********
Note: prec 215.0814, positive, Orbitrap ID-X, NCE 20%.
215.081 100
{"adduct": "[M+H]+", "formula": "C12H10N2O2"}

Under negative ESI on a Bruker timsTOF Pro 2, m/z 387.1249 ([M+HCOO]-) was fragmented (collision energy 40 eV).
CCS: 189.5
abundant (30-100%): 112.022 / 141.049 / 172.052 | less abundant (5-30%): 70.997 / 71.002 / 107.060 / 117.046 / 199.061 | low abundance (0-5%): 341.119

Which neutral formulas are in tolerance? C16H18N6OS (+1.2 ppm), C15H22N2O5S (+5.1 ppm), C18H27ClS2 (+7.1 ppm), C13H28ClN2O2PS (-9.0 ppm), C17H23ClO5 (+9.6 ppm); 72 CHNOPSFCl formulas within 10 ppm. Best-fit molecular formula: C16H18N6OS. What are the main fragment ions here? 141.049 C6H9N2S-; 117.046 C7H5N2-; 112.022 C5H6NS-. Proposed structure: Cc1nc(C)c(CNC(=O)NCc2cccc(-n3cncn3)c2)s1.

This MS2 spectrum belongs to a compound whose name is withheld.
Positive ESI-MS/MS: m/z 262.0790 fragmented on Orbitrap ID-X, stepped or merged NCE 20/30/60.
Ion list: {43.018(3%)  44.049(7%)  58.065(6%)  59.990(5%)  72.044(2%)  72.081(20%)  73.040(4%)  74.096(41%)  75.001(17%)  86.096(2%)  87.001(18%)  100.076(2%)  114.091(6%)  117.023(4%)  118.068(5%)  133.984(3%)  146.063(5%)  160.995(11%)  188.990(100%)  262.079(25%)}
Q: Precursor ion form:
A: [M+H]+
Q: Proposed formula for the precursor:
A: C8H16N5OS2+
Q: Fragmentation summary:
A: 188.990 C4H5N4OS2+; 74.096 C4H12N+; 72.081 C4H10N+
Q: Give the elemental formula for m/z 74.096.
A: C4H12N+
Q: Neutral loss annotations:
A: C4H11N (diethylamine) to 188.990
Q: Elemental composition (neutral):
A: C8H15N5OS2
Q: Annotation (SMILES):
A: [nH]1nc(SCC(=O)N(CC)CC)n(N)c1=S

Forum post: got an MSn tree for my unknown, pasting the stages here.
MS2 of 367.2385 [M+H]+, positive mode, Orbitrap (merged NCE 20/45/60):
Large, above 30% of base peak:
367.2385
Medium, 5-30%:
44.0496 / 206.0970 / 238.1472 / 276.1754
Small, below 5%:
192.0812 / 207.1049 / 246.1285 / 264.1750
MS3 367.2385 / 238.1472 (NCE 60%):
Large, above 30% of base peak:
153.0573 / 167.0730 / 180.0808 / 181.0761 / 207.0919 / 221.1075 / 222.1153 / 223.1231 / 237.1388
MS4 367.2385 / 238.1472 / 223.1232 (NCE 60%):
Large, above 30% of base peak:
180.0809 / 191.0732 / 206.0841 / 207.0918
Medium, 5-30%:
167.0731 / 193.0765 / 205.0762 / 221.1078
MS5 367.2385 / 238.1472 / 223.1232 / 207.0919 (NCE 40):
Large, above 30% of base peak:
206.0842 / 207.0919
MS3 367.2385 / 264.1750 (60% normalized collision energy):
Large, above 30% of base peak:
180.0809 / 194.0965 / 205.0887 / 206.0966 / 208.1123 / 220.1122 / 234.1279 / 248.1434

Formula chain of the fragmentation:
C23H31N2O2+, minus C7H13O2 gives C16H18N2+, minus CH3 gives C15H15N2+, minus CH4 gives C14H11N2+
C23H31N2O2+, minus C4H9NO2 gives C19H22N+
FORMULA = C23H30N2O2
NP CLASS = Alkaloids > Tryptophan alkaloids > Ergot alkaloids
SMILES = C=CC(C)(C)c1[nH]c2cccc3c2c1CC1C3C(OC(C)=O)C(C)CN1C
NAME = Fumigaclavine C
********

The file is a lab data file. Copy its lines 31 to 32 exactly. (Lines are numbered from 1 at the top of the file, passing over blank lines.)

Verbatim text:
Small, below 5%:
192.0812 / 207.1049 / 246.1285 / 264.1750